Cancer Patients and Survivors Network at HOIN Luncheon

Valencia Mohammed | 2/10/2009, 10:51 a.m.

At an event co-sponsored by several local hospitals including Washington Hospital Center, Provident Hospital, United Medical Center and George Washington University Hospital, close to 100 cancer survivors came together to celebrate their victories of overcoming debilitating diseases.
The Health Outreach Information Network (HOIN) Annual Meet and Greet Luncheon was held on Mon., Feb. 2 at the Pier 7 Restaurant in Southwest D.C.
D.C. Councilmember Marion Barry (D-Ward 8) also contributed to the worthy cause.Former D.C. Councilmember Nadine Winter, 84, executive director of the HOIN and a three-time survivor of breast and brain cancer, said over the years the luncheons have been motivating and learning experiences.

€The visibility of people who have survived different forms of cancer and several devastating diseases is a motivator for those who have neglected going to the doctor to check out themselves,€ Winter said.
Each table was buzzing with stories of acceptance and the struggle to survive from breast cancer, prostate cancer, kidney disease, lung cancer, strokes and other diseases.

€We are begging Black people to realize that most of these cancers and diseases are treatable when discovered in early stages,€ Winter said. €We are living proof that you can beat it.€

Dr. Walter Faggett, former medical director for D.C. Medicaid, was a member of President Barack Obama€s transition team that focused on healthcare. He shared with the audience the volume of responses the transition team received on healthcare issues.
€We received over 600,000 responses to the surveys. One of President Obama€s immediate focus areas in healthcare is that for seniors,€ Faggett said. €Overwhelmingly, there is a cry for radical changes in healthcare and how to make it available and affordable.€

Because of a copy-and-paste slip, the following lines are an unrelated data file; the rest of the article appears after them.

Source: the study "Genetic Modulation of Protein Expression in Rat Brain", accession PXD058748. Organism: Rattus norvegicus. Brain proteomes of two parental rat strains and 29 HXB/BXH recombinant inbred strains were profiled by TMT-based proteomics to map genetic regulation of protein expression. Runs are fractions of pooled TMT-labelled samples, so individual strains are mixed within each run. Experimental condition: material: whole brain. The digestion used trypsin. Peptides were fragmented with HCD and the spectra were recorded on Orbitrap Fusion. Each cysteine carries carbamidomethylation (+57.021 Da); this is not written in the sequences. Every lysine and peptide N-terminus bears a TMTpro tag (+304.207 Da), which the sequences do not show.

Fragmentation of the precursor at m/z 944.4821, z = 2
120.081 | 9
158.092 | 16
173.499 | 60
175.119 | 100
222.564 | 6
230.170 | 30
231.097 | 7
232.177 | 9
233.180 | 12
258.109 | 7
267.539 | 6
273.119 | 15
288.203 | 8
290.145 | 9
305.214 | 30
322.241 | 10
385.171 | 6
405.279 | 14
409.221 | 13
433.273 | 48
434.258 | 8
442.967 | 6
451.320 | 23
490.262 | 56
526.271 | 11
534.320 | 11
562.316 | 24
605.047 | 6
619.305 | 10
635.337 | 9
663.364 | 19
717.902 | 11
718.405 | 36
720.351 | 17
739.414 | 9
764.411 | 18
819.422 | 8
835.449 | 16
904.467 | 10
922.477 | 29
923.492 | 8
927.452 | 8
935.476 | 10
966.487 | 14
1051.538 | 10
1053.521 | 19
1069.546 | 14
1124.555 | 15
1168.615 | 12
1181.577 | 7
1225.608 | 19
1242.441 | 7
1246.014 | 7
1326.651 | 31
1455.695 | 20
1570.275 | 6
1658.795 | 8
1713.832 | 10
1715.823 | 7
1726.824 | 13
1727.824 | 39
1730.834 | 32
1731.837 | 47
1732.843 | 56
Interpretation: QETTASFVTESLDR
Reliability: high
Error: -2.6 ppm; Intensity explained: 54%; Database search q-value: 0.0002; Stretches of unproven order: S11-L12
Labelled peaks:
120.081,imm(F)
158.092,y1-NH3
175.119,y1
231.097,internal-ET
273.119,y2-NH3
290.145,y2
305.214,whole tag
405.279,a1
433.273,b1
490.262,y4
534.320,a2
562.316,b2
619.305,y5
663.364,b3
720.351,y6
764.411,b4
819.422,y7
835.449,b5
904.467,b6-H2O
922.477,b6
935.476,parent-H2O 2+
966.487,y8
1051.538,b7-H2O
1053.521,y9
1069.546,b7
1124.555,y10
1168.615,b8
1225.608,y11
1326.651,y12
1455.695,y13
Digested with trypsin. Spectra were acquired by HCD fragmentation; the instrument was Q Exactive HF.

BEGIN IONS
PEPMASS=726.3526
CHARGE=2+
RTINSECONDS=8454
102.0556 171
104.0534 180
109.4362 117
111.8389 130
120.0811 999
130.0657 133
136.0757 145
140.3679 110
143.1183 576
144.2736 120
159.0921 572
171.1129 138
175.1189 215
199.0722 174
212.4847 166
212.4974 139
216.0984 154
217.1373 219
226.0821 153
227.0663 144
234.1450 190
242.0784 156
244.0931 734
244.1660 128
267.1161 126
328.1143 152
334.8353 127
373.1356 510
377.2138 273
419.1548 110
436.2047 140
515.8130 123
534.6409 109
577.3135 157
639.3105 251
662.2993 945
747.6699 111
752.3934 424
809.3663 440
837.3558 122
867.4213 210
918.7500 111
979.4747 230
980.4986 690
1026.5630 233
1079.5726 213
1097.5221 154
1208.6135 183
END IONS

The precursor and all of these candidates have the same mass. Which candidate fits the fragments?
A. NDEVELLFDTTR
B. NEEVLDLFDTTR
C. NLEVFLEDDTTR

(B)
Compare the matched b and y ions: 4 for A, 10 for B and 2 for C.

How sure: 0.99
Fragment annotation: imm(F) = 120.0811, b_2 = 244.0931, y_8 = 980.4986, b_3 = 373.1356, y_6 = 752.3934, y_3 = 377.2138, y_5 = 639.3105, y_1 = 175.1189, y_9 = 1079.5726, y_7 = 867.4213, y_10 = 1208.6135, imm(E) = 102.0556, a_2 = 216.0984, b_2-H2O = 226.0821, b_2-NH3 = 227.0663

Faggett, former deputy director for the D.C. Department of Health, said HOIN and Winter have shown a success model for gathering and sharing information about cancer, disease and healthcare that should be replicated around the country. Barry, a 17-year prostate cancer survivor, shared his future plans for a kidney transplant later this year.

€I was lucky to get a match so quickly. I truly believe that more and more Black people need to give the gift of donating a kidney or other organs that we can share without affecting our own health,€ Barry said. €Why take it with you to the grave? Give it up so others can live.€

Gwendolyn Adams spoke about her experiences of weighing 400 pounds just several years ago. Suffering with obesity all of her life, she decided to have gastric bypass surgery. Now sporting a size 12 figure, Adams proudly told the audience how she has maintained her loss of 246 pounds for the last three years.

€I walk with the picture of myself when I weighed 400 pounds just to prove to others who suffer from morbid obesity that they can lose weight too,€ Adams said. €Sometimes people won€t listen to you unless you€ve been there. This luncheon encourages us to go out and share information with others who walk in our shoes.€ Since October, 2008, the HOIN volunteers collected over 500 surveys to support HOIN€s theory that there is a disparity in healthcare delivery systems. €We must reach the poorest citizenry in D.C.,€ Winter said.